You might have heard by now (I did not) that the F.B.I. dropped its case against Apple a couple of days ago, claiming it had found a way to crack the San Bernadino’s shooter’s iPhone without the company’s help. The F.B.I. did not say how it had cracked the phone’s encryption (not that anyone would truly expect it to), but the Bureau’s silence on its successful method leaves open the possibility that it might not have had to crack the phone at all, that the data it wanted was already obtainable through the phone’s iCloud backup, and that the announcement of “success” in cracking the phone was just a way to back out of the lawsuit and save face at the same time.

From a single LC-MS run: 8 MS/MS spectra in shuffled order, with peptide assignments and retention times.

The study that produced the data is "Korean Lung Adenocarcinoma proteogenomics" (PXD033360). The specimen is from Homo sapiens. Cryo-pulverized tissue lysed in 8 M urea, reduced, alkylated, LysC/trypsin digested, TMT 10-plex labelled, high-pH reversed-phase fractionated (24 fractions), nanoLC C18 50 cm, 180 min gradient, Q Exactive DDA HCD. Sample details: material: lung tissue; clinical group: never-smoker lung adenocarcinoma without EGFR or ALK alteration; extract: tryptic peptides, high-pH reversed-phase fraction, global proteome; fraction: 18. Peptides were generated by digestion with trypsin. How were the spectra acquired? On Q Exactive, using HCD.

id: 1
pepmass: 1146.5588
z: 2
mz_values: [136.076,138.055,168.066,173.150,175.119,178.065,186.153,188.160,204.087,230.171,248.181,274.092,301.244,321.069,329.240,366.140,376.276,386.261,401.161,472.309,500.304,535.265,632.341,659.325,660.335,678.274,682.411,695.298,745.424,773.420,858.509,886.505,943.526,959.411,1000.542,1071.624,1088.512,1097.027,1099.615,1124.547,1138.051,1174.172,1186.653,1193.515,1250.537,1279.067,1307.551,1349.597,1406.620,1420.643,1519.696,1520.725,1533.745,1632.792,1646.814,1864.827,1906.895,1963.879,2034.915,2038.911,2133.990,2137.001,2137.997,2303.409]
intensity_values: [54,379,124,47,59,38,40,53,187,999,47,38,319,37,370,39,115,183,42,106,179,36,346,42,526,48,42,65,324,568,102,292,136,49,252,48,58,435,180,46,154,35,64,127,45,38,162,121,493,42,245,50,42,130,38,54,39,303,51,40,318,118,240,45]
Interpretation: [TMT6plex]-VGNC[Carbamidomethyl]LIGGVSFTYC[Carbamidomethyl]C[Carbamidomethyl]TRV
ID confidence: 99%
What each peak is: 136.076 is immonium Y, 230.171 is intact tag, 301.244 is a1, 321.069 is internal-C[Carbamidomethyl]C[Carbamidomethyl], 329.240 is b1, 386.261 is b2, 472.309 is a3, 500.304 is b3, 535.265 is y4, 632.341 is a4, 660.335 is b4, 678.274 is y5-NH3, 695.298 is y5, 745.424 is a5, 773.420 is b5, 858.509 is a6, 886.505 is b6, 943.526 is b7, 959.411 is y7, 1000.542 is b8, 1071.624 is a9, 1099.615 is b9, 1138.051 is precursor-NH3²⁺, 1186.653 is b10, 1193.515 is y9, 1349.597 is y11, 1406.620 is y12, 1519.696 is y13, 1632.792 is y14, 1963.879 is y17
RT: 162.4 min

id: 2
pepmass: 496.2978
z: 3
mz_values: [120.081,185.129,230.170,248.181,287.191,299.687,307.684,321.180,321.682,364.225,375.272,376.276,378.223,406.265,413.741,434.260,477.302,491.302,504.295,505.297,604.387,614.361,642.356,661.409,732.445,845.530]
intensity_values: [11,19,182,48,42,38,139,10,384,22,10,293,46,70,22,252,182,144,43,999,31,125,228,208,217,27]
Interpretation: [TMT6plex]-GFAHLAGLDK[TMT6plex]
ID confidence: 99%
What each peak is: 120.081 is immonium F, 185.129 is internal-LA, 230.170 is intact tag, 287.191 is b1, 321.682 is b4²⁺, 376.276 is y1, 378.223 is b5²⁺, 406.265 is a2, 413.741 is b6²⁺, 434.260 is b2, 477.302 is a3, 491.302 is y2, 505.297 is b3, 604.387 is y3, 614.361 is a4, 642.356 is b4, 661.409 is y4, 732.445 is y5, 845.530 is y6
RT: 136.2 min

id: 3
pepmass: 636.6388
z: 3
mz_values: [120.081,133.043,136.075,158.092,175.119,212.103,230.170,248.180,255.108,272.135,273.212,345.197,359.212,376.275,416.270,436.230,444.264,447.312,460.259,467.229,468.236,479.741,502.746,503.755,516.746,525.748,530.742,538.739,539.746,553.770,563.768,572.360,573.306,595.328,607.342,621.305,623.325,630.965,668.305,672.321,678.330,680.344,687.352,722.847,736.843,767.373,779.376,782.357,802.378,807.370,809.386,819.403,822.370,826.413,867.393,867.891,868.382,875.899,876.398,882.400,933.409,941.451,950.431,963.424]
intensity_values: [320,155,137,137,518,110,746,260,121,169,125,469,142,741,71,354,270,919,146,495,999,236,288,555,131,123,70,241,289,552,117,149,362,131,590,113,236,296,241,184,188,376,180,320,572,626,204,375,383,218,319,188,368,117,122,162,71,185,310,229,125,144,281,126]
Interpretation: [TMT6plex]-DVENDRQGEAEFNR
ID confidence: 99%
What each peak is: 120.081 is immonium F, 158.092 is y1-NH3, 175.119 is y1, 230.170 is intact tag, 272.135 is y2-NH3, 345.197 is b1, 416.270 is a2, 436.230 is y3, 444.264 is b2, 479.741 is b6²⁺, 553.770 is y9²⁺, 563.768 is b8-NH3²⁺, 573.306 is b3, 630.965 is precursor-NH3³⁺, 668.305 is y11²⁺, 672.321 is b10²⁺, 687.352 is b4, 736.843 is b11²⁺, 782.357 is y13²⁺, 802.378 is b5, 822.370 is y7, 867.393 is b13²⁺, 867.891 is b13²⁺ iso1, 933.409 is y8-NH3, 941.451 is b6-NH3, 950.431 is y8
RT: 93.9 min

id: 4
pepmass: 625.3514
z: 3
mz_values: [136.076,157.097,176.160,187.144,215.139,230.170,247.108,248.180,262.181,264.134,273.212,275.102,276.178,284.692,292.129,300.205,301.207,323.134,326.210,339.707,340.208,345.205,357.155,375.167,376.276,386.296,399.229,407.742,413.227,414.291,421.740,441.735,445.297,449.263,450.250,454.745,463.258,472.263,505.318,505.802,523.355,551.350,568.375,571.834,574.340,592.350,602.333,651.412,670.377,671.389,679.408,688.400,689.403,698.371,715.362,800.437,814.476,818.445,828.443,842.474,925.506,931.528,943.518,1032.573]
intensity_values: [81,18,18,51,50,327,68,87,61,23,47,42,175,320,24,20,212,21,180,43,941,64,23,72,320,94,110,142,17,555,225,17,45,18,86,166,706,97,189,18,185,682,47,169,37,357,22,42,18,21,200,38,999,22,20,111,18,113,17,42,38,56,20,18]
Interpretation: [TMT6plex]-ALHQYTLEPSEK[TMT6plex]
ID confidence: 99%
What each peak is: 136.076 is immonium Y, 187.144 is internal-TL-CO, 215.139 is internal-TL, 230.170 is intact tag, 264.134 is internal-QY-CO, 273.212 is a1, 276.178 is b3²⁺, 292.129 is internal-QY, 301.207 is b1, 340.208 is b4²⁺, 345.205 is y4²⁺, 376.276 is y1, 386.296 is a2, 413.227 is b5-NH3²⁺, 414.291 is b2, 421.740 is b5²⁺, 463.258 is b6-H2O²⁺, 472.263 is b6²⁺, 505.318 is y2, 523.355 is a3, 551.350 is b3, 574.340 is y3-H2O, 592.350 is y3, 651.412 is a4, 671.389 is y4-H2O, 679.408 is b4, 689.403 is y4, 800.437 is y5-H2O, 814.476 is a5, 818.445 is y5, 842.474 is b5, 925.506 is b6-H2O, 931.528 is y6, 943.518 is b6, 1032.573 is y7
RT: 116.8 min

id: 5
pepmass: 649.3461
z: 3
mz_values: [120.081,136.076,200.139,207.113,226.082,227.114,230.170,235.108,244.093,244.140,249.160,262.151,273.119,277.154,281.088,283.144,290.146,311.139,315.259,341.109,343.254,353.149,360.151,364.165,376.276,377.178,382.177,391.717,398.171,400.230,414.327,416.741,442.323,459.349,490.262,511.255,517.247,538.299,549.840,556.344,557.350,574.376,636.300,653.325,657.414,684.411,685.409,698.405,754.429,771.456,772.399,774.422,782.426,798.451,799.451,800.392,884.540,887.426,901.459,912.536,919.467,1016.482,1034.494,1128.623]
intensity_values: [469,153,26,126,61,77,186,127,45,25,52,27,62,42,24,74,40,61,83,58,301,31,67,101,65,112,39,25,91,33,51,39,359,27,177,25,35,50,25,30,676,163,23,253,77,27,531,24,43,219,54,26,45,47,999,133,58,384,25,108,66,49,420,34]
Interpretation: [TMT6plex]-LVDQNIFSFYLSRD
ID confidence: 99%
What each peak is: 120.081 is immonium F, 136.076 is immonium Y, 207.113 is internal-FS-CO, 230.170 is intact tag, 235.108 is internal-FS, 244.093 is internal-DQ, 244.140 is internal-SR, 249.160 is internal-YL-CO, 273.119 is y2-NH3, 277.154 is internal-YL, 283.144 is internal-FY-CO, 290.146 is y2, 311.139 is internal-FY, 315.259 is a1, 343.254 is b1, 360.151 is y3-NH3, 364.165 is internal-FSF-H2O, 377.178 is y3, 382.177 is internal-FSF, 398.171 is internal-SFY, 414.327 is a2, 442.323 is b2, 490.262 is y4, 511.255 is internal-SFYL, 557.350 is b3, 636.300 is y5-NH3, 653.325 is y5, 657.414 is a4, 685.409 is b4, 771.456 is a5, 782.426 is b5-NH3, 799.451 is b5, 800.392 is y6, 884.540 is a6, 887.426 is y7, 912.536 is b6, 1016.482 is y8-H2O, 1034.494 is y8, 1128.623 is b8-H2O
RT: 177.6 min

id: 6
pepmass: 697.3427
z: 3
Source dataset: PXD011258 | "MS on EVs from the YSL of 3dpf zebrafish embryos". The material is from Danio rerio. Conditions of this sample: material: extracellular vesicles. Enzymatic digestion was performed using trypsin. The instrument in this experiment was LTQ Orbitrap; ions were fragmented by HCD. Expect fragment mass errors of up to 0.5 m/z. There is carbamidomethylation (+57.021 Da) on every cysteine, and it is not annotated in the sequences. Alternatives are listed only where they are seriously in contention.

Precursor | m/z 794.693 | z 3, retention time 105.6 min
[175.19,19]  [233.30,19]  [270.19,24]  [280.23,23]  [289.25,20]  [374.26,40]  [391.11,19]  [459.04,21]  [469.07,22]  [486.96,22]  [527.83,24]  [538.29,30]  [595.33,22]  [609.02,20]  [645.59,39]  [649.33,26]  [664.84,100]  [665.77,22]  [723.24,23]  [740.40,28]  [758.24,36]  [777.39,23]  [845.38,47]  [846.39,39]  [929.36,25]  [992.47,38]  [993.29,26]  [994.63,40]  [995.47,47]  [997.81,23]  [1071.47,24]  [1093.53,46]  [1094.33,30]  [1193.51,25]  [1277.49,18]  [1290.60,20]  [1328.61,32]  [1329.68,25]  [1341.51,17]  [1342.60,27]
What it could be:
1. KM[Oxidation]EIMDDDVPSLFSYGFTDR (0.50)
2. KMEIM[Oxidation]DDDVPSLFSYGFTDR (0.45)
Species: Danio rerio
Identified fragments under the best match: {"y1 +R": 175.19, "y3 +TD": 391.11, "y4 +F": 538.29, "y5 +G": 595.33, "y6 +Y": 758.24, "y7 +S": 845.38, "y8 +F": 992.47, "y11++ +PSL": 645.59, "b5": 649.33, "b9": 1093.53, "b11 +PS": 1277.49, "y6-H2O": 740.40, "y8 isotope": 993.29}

As I suggested last month, everybody has a stake in the current debate over device encryption and who has the right to break that encryption under a given set of circumstances. Even though I am conservative enough to want to take a hard line in terrorist cases like the one in San Bernadino, the F.B.I.’s attempt to force Apple to break its own phone and thereby give the agency a method for doing so again in the future for unspecified reasons seemed to me a clear and dangerous overreach of its power. I am glad, and relieved, that the present issue has been resolved, but I am not so foolish as to think this is the last we’ll hear of law enforcement clashing with tech companies over encryption. On the contrary, what we have seen is just the first case in what will be a long line of cases to be resolved, both before and after Congress writes legislation to deal with the rights and responsibilities accorded to those businesses that can encrypt the products they sell.